Melton says that it can be difficult to separate her emotions from the work enough to where she can do her job. "But I'm not a robot. I do have days that are tough. Luckily, I have friends who seem to know when I am unusually quiet or maybe just slow to text back. They pick up on all kinds of things like that."

Melton also plans on clearing up misconceptions about her official duties as coroner. "In general, there is a statute that guides the reason the coroner is to be involved in a death. It's most of the things we already know — accidents, suicides, drug involvement, those kinds of things. But the one that I think most people don't understand would be the unexpected, unexplained, and unknown reason. So, for instance, this happens all the time when someone leaves to go on an errand, and they come home, and their loved one has died. There was no precursor; it was not witnessed. No one knows exactly what happened. That's where the coroner comes in."

"Many of those are determined to be of natural causes," Melton continues. "But it's not immediately evident that that's what has happened. So, we go to the scene and just make sure there's no product failure, no accident, no environmental concerns, or anything like that. We interview the family. Then eventually, we'll get medical records and review all of that. We'll look at their medications and then sit down with all of that information and make an informed decision about what we think probably happened. We are tasked with determining the probable cause of death."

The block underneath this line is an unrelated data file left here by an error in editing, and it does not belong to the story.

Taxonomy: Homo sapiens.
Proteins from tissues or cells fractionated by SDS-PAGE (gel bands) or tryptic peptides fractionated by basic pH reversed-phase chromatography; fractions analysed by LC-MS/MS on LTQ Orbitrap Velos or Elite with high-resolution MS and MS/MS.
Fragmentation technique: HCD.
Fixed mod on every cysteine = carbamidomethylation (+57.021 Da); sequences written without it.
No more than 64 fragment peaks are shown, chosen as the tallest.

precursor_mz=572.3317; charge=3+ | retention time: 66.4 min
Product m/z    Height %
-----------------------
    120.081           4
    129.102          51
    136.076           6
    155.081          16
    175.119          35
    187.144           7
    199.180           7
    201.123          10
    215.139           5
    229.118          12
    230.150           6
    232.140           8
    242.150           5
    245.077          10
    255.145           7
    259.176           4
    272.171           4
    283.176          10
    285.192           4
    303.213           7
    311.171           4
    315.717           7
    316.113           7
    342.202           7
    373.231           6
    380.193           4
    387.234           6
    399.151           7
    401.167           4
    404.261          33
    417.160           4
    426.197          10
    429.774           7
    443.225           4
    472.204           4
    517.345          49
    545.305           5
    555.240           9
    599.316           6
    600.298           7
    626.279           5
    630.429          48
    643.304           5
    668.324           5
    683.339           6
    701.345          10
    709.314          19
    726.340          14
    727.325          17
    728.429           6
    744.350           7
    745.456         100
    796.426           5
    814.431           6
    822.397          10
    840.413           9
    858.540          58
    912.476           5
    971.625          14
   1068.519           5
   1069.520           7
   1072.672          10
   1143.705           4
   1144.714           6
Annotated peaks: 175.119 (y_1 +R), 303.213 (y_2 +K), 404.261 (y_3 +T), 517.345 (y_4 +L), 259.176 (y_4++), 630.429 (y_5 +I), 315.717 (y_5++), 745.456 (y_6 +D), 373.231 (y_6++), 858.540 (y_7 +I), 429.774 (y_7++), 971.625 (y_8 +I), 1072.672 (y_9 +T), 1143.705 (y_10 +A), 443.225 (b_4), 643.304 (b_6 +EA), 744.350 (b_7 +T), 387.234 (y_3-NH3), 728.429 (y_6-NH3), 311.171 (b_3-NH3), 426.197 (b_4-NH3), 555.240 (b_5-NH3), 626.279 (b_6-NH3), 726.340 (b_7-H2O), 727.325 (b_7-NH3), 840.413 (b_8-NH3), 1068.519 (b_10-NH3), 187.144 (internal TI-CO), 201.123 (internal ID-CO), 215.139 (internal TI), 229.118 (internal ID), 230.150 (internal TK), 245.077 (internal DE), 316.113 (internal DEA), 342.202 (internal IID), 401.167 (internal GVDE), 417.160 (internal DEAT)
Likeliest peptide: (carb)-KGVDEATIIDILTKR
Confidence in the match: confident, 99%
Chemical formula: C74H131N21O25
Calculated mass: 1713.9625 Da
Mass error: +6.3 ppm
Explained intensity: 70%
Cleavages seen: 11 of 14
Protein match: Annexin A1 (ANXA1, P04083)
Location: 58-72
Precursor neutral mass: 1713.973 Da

Melton says that in situations where it is not clear what the cause of death could be, a forensic specialist called the Regional Medical Examiner is called in to help investigate. With their assessment and the work of the coroner, they collectively decide whether someone needs to go in for further examination or an autopsy. Melton said that the regional medical examiner is an essential partner and adviser for the coroner for many counties who need assistance.

She says one of the most surprising things about the job of coroner is how much prevention is involved in her role. "It could stand to reason that if there is a drug epidemic that is exclusive to West Kentucky, the coroner is going to know probably more than anybody because we work with city, county, state agencies," Melton explains. "We're probably going to have the best view of what is affecting our part of the state."

"Information gets passed up to the regional medical examiner, who then discusses it with the state partners. Eventually, it's looked at by the national agencies. That's how we get product safety. Right now, we're doing a big project called Safe Sleep with Infants — making adults aware that sleeping with a child who cannot roll over or move its airway away from a blanket or a toy is incredibly dangerous. We're doing some really nice productions on that that will be distributed. That all came about because, in my first couple of years, I believe we had eight accidental infant deaths. I was just not aware that that was happening in our society, and it's preventable. It's just a matter of education for adult caregivers."

The McCracken County Public Library presents Evenings Upstairs: From CSI to Real Life: A Day in the Life of a Coroner, led by McCracken County Coroner Amanda Melton, this evening, Thursday, May 16, at 5:30. The event is free and open to the public. For more information on the library's events, visit its website.

Hurt is a Livingston County native and has been a political consultant for a little over a decade. He currently hosts a local talk show “Daniel Hurt Presents”, produced by Paducah2, which features live musical performances, academic discussion, and community spotlights.